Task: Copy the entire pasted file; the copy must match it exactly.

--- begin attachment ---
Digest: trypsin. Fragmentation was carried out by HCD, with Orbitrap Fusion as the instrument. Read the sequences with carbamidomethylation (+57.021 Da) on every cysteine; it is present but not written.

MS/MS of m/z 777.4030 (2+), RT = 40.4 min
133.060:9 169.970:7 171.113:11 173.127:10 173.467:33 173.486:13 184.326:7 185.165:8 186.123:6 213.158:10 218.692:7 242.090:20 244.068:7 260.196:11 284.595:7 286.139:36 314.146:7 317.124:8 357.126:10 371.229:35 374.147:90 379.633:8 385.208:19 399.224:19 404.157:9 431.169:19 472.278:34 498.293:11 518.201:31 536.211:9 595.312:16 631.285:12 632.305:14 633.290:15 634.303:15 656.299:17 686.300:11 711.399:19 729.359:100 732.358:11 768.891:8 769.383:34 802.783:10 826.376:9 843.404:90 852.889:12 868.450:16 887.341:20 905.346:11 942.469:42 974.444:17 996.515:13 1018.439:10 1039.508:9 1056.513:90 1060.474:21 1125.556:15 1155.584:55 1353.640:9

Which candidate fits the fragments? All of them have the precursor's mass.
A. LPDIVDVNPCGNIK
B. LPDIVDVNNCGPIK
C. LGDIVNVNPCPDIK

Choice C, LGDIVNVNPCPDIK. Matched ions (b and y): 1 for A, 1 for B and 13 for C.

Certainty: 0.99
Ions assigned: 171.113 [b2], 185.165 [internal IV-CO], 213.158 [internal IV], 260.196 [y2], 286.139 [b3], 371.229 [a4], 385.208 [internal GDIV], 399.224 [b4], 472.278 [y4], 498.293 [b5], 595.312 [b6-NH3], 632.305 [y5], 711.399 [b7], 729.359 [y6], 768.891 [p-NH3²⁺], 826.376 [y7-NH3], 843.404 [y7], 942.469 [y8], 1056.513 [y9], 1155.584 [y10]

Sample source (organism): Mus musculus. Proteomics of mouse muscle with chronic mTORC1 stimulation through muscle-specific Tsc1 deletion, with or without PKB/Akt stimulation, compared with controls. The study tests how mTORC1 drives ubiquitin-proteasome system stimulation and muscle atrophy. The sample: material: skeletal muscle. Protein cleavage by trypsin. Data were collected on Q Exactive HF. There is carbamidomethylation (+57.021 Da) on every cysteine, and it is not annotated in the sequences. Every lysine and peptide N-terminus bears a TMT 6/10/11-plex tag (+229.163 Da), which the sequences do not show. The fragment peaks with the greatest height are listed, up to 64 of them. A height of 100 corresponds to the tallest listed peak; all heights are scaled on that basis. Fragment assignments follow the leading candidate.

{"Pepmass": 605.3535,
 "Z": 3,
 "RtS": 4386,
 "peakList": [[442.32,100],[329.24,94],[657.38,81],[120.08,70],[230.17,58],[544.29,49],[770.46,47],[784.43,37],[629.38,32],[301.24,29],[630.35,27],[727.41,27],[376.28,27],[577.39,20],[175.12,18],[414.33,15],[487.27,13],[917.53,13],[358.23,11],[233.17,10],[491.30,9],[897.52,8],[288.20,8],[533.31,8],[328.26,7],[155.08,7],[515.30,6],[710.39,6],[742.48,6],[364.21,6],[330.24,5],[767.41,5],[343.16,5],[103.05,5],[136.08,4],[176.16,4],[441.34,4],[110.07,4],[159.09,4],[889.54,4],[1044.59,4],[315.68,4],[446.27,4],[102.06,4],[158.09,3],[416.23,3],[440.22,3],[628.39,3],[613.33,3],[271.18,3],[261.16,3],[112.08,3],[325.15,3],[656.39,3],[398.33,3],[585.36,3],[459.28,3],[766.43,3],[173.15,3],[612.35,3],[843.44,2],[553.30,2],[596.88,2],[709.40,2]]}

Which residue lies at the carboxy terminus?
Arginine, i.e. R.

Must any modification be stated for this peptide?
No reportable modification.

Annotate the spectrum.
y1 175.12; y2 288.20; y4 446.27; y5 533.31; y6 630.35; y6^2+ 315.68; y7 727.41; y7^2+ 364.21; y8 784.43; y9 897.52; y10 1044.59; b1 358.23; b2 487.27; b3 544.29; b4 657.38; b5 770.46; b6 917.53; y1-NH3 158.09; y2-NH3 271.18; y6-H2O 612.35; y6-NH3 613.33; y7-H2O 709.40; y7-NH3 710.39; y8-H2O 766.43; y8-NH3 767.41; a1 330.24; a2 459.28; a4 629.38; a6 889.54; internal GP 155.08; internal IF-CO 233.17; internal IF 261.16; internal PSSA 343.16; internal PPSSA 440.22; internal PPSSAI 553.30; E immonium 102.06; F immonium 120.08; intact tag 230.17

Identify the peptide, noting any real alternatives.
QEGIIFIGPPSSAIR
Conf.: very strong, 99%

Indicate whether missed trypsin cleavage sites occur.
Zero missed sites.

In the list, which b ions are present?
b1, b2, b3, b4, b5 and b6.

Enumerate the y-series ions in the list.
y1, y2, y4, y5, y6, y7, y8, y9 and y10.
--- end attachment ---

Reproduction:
Digest: trypsin. Fragmentation was carried out by HCD, with Orbitrap Fusion as the instrument. Read the sequences with carbamidomethylation (+57.021 Da) on every cysteine; it is present but not written.

MS/MS of m/z 777.4030 (2+), RT = 40.4 min
133.060:9 169.970:7 171.113:11 173.127:10 173.467:33 173.486:13 184.326:7 185.165:8 186.123:6 213.158:10 218.692:7 242.090:20 244.068:7 260.196:11 284.595:7 286.139:36 314.146:7 317.124:8 357.126:10 371.229:35 374.147:90 379.633:8 385.208:19 399.224:19 404.157:9 431.169:19 472.278:34 498.293:11 518.201:31 536.211:9 595.312:16 631.285:12 632.305:14 633.290:15 634.303:15 656.299:17 686.300:11 711.399:19 729.359:100 732.358:11 768.891:8 769.383:34 802.783:10 826.376:9 843.404:90 852.889:12 868.450:16 887.341:20 905.346:11 942.469:42 974.444:17 996.515:13 1018.439:10 1039.508:9 1056.513:90 1060.474:21 1125.556:15 1155.584:55 1353.640:9

Which candidate fits the fragments? All of them have the precursor's mass.
A. LPDIVDVNPCGNIK
B. LPDIVDVNNCGPIK
C. LGDIVNVNPCPDIK

Choice C, LGDIVNVNPCPDIK. Matched ions (b and y): 1 for A, 1 for B and 13 for C.

Certainty: 0.99
Ions assigned: 171.113 [b2], 185.165 [internal IV-CO], 213.158 [internal IV], 260.196 [y2], 286.139 [b3], 371.229 [a4], 385.208 [internal GDIV], 399.224 [b4], 472.278 [y4], 498.293 [b5], 595.312 [b6-NH3], 632.305 [y5], 711.399 [b7], 729.359 [y6], 768.891 [p-NH3²⁺], 826.376 [y7-NH3], 843.404 [y7], 942.469 [y8], 1056.513 [y9], 1155.584 [y10]

Sample source (organism): Mus musculus. Proteomics of mouse muscle with chronic mTORC1 stimulation through muscle-specific Tsc1 deletion, with or without PKB/Akt stimulation, compared with controls. The study tests how mTORC1 drives ubiquitin-proteasome system stimulation and muscle atrophy. The sample: material: skeletal muscle. Protein cleavage by trypsin. Data were collected on Q Exactive HF. There is carbamidomethylation (+57.021 Da) on every cysteine, and it is not annotated in the sequences. Every lysine and peptide N-terminus bears a TMT 6/10/11-plex tag (+229.163 Da), which the sequences do not show. The fragment peaks with the greatest height are listed, up to 64 of them. A height of 100 corresponds to the tallest listed peak; all heights are scaled on that basis. Fragment assignments follow the leading candidate.

{"Pepmass": 605.3535,
 "Z": 3,
 "RtS": 4386,
 "peakList": [[442.32,100],[329.24,94],[657.38,81],[120.08,70],[230.17,58],[544.29,49],[770.46,47],[784.43,37],[629.38,32],[301.24,29],[630.35,27],[727.41,27],[376.28,27],[577.39,20],[175.12,18],[414.33,15],[487.27,13],[917.53,13],[358.23,11],[233.17,10],[491.30,9],[897.52,8],[288.20,8],[533.31,8],[328.26,7],[155.08,7],[515.30,6],[710.39,6],[742.48,6],[364.21,6],[330.24,5],[767.41,5],[343.16,5],[103.05,5],[136.08,4],[176.16,4],[441.34,4],[110.07,4],[159.09,4],[889.54,4],[1044.59,4],[315.68,4],[446.27,4],[102.06,4],[158.09,3],[416.23,3],[440.22,3],[628.39,3],[613.33,3],[271.18,3],[261.16,3],[112.08,3],[325.15,3],[656.39,3],[398.33,3],[585.36,3],[459.28,3],[766.43,3],[173.15,3],[612.35,3],[843.44,2],[553.30,2],[596.88,2],[709.40,2]]}

Which residue lies at the carboxy terminus?
Arginine, i.e. R.

Must any modification be stated for this peptide?
No reportable modification.

Annotate the spectrum.
y1 175.12; y2 288.20; y4 446.27; y5 533.31; y6 630.35; y6^2+ 315.68; y7 727.41; y7^2+ 364.21; y8 784.43; y9 897.52; y10 1044.59; b1 358.23; b2 487.27; b3 544.29; b4 657.38; b5 770.46; b6 917.53; y1-NH3 158.09; y2-NH3 271.18; y6-H2O 612.35; y6-NH3 613.33; y7-H2O 709.40; y7-NH3 710.39; y8-H2O 766.43; y8-NH3 767.41; a1 330.24; a2 459.28; a4 629.38; a6 889.54; internal GP 155.08; internal IF-CO 233.17; internal IF 261.16; internal PSSA 343.16; internal PPSSA 440.22; internal PPSSAI 553.30; E immonium 102.06; F immonium 120.08; intact tag 230.17

Identify the peptide, noting any real alternatives.
QEGIIFIGPPSSAIR
Conf.: very strong, 99%

Indicate whether missed trypsin cleavage sites occur.
Zero missed sites.

In the list, which b ions are present?
b1, b2, b3, b4, b5 and b6.

Enumerate the y-series ions in the list.
y1, y2, y4, y5, y6, y7, y8, y9 and y10.